Spiritual Leadership

Fathers, do not exasperate your children; instead, bring them up in the training and instruction of the Lord.

-Ephesians 6:4

With Father’s Day fast approaching, I want to take a minute to discuss the importance dads play in the family structure. Society today seems to minimize the role of men in the family, but a Godly spiritual leader in the home is irreplaceable. It seems appropriate to share about the man who raised me and the legacy he is leaving behind. I am not always good about expressing my true feelings, but his example is something this world needs more of.

I grew up in a pretty standard all-American home. Two parents, of which my mom stayed home with us most of my childhood while my dad worked seven days a week to keep us afloat. My upbringing wasn’t something I reflected on all that often. It just was what it was. Only now with two children do I see how remarkable my dad’s role in our family was.

My dad did the pretty typical stuff like teach us sports; help coach little league; and take us on bike rides and nature walks. He was known among my friends for his sternness, in fact earning the nickname “The Fun-Nazi” because we had strict rules and seemingly early curfews.

But, reflecting back do you want to know something that really stands out to me? He was and remains a man of the Bible. Nightly, after dinner my dad would sprawl out on the floor with his Bible in front of him, often with a concordance next to that. Each year he read the Bible as a whole. I never understood his devotion. I often gave up on the quest to read the whole Bible by the time I reached Numbers.

In addition to his daily study, he was and still is a man who practiced what he read. I can remember being at people’s homes studying the Bible with them. I remember the people baptized. I remember going to people’s homes to give them food or whatever else they needed. The idea of working seven days a week exhausts me, but he never let it stop him from doing God’s work.

Sometimes I resented his influence in my life. I wanted the rules my friends had. I didn’t want to be picked up early from basketball practice on Wednesday so we could make it to church. I wanted to be one of my peers and not stand out as overtly religious.

Now, I have two children. Now I understand on a level I never knew existed. There is nothing more important to me that the salvation of Turkey-Man and Little-Flower. I appreciate the devotion to being the spiritual leader of our family that my dad had.

Accepting God’s intention for the father to be the spiritual leader in the family is no small task. Ephesians 5 lays out the design God purposed families to be. The man is to be the head of the wife (and by extention, the children as well). Too frequently, our society stops there, offended, demanding woman’s liberation and never reads further. A few verses later though it lays out how the man is to be the head- with the same love that Christ has for the church and the same love that the man has for his very own body. A man’s place in the family is rooted in deep love. It is with this deep love that a man is propelled to teach and live out a Christly example for his family.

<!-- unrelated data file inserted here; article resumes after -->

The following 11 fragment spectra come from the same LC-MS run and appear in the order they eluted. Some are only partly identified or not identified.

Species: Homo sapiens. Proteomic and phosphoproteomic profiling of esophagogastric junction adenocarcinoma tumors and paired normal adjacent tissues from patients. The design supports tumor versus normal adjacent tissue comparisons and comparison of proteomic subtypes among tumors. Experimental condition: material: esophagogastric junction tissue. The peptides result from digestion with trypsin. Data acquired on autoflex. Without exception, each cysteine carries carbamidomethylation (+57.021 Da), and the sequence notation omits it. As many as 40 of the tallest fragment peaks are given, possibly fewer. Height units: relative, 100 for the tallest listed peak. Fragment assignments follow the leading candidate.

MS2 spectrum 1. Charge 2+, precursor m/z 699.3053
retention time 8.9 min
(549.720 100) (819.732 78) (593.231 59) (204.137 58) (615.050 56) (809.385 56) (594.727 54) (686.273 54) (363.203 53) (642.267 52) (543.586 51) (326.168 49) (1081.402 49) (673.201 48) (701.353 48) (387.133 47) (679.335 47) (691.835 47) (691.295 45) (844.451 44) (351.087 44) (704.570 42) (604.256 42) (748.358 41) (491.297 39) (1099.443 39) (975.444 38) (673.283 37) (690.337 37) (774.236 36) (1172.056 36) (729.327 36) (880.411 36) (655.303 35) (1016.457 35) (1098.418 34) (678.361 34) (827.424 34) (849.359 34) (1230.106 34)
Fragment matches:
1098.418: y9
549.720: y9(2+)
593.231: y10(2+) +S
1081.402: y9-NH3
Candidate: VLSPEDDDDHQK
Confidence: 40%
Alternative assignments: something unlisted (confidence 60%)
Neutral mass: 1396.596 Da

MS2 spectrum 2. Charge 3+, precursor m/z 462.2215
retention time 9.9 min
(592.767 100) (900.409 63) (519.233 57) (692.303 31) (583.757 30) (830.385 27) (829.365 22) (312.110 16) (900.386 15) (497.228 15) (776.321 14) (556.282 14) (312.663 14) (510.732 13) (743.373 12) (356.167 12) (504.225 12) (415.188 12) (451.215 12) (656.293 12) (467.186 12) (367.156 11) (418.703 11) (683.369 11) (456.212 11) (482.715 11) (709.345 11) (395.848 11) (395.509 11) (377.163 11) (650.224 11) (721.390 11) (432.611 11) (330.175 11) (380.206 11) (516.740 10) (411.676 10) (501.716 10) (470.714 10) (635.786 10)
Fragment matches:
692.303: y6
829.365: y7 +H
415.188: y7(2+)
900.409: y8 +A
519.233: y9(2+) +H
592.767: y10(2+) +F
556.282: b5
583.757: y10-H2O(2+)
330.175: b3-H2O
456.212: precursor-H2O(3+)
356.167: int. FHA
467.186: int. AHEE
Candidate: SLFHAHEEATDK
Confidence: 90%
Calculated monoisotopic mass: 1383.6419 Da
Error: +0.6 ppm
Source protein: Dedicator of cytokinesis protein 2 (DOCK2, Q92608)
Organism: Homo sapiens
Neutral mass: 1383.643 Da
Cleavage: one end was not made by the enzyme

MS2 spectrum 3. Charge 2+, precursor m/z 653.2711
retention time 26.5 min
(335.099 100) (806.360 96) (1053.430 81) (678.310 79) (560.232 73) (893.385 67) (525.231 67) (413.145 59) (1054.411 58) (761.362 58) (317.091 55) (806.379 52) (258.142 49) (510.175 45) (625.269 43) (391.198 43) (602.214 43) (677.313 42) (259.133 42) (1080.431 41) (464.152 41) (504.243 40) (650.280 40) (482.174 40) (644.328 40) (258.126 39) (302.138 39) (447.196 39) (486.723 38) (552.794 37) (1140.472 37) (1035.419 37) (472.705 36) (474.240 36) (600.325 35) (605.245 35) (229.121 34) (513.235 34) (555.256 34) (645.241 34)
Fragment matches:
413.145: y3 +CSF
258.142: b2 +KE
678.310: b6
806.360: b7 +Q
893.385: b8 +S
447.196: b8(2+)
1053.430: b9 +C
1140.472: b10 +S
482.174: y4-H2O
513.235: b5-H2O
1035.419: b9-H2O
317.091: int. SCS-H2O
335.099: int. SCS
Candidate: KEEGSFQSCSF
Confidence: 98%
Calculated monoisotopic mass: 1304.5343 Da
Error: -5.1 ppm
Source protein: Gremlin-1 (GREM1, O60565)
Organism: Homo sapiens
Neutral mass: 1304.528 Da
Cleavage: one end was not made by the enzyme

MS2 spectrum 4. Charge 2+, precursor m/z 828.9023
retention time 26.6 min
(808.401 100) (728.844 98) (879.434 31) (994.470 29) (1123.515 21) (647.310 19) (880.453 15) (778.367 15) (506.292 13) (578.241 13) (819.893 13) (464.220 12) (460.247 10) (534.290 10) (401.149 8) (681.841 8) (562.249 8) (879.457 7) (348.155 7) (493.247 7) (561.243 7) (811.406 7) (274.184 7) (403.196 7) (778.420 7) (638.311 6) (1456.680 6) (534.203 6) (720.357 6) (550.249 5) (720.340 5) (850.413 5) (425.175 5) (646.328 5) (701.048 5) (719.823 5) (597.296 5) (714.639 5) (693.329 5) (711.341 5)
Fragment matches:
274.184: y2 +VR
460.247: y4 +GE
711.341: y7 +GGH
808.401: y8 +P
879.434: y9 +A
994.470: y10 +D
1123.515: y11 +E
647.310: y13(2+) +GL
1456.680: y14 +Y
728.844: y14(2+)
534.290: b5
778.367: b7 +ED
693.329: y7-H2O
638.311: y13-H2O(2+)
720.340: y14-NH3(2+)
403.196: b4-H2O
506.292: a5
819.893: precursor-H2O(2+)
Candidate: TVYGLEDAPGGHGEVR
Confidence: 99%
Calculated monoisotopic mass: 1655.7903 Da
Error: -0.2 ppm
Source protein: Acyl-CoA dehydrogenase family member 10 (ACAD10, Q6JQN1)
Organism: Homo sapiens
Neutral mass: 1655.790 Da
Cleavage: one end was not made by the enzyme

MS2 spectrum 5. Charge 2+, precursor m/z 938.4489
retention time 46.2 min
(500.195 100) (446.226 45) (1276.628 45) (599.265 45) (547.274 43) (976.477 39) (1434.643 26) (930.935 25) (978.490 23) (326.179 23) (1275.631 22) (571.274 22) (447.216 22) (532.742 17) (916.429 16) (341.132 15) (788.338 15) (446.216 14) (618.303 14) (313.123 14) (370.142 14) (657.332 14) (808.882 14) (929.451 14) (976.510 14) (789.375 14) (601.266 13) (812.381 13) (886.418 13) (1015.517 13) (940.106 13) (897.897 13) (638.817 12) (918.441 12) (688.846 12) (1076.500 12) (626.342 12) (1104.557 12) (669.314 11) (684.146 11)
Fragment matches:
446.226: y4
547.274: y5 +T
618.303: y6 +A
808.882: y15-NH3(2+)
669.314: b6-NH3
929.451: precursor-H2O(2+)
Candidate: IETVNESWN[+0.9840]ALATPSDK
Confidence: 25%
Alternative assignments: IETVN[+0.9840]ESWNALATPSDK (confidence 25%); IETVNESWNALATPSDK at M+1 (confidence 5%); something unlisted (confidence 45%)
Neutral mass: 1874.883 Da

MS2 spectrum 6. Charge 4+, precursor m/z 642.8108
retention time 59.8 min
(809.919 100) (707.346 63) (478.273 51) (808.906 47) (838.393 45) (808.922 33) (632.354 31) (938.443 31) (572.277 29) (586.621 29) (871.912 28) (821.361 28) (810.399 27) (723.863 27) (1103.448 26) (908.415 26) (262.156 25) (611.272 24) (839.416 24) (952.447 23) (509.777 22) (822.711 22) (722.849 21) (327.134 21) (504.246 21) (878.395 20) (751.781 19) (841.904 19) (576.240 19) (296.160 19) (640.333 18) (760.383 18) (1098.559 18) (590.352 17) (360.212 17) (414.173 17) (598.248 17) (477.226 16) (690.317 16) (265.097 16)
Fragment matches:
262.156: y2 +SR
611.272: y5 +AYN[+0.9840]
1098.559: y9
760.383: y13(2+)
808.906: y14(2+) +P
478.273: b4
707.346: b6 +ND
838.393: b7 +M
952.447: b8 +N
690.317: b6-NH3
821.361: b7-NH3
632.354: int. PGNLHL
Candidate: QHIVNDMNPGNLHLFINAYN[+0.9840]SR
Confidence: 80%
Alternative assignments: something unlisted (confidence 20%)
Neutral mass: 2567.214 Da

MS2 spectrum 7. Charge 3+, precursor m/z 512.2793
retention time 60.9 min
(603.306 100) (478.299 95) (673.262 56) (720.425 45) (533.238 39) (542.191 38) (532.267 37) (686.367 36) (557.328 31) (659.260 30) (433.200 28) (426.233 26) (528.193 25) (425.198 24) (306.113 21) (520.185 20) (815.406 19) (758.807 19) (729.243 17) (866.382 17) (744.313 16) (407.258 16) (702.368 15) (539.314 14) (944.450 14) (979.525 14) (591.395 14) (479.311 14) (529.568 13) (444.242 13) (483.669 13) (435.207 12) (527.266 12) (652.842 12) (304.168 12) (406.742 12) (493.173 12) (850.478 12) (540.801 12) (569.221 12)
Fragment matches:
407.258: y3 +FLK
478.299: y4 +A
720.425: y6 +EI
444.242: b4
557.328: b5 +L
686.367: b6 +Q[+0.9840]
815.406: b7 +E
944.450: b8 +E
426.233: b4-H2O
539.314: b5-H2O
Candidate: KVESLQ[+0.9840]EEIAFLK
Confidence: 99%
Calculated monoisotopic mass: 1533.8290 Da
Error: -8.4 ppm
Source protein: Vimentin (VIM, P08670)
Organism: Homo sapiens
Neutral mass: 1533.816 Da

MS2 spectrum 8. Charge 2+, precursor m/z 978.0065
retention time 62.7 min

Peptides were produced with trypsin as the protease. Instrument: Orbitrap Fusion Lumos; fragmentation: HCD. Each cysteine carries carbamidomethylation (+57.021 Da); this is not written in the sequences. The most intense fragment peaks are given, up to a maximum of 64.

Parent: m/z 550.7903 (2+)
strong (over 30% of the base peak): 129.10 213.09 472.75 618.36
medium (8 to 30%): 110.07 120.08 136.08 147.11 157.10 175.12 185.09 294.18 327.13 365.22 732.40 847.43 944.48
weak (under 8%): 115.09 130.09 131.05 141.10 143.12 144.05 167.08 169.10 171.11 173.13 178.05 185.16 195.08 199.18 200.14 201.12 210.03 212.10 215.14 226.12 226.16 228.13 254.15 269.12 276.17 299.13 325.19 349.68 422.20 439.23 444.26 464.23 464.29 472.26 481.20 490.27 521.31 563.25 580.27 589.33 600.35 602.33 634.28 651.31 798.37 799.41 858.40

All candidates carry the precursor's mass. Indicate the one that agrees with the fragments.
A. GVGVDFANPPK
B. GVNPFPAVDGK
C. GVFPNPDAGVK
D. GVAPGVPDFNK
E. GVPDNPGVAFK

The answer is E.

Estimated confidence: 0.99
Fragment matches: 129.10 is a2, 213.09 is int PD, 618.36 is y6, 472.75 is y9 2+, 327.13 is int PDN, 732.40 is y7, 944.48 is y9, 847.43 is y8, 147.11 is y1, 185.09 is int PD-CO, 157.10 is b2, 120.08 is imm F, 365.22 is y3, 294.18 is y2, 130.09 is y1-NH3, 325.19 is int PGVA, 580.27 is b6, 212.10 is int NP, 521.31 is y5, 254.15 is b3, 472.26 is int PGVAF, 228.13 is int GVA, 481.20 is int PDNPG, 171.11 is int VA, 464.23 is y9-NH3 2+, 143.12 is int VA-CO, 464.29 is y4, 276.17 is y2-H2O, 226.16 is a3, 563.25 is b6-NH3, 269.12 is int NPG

I watch my husband nowadays with two little ones under his leadership. Each morning, he starts the day off studying. Each evening he looks for fun ways to incorporate Bible stories into the children’s bedtime routine. There are times after the kids are in bed that he returns to study the Bible further. My husband was raised in a Christian home, but a deep, daily study of the Bible was not a regular occurrence. He sees the example my dad has set and attempts to emulate it.

Now that I am a mom, I look to all that my dad did for our family and admire him for it. I see the importance of regular study. I know the impact it had on me to go with him to help the poor. I admire his success in raising four Godly children. I am so grateful for the example he has set for my husband. His legacy has extended far beyond just the impact he has had on us kids. We now all have children and the influence he has had on us trickles down to how we are raising our children which will hopefully carry on to their children as well.

Was my dad perfect? Certainly not. He was very young when I was born and he is simply human, but one thing I definitely can cite as something he did a tremendous job at was being the spiritual leader of our family.

Thank you dad! I am proud to call you my father and am grateful for the example you have provided for us to follow. You have been a wonderful leader of our family. Our society would be a better place with more men like you raising the next generation. Happy Father’s Day!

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